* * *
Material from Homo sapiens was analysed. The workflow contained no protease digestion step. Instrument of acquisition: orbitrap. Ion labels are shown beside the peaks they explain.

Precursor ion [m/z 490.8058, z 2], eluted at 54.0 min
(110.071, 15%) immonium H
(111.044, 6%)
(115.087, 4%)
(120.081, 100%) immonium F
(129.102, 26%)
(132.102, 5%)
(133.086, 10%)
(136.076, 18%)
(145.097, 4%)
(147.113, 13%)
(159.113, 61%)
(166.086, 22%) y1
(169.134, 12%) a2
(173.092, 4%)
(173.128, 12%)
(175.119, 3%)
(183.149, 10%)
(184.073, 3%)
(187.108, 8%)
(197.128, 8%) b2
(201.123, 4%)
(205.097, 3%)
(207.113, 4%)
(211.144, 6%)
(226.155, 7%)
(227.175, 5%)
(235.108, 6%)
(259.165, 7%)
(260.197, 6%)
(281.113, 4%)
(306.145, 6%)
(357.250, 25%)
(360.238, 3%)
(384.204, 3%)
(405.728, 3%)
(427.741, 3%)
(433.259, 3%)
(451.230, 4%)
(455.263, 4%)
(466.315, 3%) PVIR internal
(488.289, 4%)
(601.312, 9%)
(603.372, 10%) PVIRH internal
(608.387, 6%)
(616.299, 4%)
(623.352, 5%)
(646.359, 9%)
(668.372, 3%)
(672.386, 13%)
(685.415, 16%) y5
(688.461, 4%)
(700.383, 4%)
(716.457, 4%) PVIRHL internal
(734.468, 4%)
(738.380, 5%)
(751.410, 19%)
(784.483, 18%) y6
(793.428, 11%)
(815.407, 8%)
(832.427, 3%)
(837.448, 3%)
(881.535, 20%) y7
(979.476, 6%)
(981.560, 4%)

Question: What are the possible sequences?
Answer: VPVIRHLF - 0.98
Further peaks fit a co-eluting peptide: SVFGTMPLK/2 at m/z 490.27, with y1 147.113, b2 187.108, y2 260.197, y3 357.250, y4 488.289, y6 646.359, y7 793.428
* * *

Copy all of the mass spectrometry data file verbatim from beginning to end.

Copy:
Material from Homo sapiens was analysed. The workflow contained no protease digestion step. Instrument of acquisition: orbitrap. Ion labels are shown beside the peaks they explain.

Precursor ion [m/z 490.8058, z 2], eluted at 54.0 min
(110.071, 15%) immonium H
(111.044, 6%)
(115.087, 4%)
(120.081, 100%) immonium F
(129.102, 26%)
(132.102, 5%)
(133.086, 10%)
(136.076, 18%)
(145.097, 4%)
(147.113, 13%)
(159.113, 61%)
(166.086, 22%) y1
(169.134, 12%) a2
(173.092, 4%)
(173.128, 12%)
(175.119, 3%)
(183.149, 10%)
(184.073, 3%)
(187.108, 8%)
(197.128, 8%) b2
(201.123, 4%)
(205.097, 3%)
(207.113, 4%)
(211.144, 6%)
(226.155, 7%)
(227.175, 5%)
(235.108, 6%)
(259.165, 7%)
(260.197, 6%)
(281.113, 4%)
(306.145, 6%)
(357.250, 25%)
(360.238, 3%)
(384.204, 3%)
(405.728, 3%)
(427.741, 3%)
(433.259, 3%)
(451.230, 4%)
(455.263, 4%)
(466.315, 3%) PVIR internal
(488.289, 4%)
(601.312, 9%)
(603.372, 10%) PVIRH internal
(608.387, 6%)
(616.299, 4%)
(623.352, 5%)
(646.359, 9%)
(668.372, 3%)
(672.386, 13%)
(685.415, 16%) y5
(688.461, 4%)
(700.383, 4%)
(716.457, 4%) PVIRHL internal
(734.468, 4%)
(738.380, 5%)
(751.410, 19%)
(784.483, 18%) y6
(793.428, 11%)
(815.407, 8%)
(832.427, 3%)
(837.448, 3%)
(881.535, 20%) y7
(979.476, 6%)
(981.560, 4%)

Question: What are the possible sequences?
Answer: VPVIRHLF - 0.98
Further peaks fit a co-eluting peptide: SVFGTMPLK/2 at m/z 490.27, with y1 147.113, b2 187.108, y2 260.197, y3 357.250, y4 488.289, y6 646.359, y7 793.428